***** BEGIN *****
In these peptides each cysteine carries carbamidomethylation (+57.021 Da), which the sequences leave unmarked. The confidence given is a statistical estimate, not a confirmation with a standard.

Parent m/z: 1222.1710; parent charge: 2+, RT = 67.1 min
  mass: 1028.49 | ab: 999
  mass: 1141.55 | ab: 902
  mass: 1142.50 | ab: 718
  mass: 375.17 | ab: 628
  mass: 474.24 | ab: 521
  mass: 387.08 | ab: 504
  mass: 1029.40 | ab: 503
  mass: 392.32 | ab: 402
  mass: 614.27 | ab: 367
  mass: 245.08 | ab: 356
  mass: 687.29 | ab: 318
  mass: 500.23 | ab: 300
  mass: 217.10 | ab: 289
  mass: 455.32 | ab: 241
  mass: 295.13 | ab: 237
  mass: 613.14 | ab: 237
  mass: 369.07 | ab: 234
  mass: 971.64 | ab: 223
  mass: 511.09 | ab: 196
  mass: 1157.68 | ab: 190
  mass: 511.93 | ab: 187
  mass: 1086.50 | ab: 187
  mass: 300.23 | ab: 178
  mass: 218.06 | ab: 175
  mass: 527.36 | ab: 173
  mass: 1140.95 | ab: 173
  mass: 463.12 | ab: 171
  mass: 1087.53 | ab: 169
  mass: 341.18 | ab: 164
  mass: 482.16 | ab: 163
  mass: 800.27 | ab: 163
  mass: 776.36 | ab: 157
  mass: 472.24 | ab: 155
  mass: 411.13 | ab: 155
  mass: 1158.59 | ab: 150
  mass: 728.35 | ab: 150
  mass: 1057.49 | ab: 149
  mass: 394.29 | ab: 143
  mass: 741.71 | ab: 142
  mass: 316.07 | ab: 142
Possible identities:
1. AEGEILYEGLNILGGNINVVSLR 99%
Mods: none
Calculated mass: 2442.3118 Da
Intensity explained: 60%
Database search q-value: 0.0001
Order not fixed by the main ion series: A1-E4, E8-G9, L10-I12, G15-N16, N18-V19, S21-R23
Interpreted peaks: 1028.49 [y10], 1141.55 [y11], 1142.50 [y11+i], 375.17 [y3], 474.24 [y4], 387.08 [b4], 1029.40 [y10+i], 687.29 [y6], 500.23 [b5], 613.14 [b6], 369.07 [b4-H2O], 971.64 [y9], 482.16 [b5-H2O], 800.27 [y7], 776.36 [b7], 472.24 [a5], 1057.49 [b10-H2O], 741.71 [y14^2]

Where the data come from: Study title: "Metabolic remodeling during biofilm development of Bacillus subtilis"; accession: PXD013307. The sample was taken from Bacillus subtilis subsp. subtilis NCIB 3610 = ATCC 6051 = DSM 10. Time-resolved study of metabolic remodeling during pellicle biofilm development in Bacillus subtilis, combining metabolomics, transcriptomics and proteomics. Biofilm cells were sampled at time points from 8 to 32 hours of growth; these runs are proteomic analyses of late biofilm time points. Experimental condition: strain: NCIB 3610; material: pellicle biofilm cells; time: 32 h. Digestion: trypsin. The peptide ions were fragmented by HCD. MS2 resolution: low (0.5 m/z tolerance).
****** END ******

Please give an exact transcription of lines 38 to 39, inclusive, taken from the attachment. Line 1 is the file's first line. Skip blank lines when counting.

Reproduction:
  mass: 728.35 | ab: 150
  mass: 1057.49 | ab: 149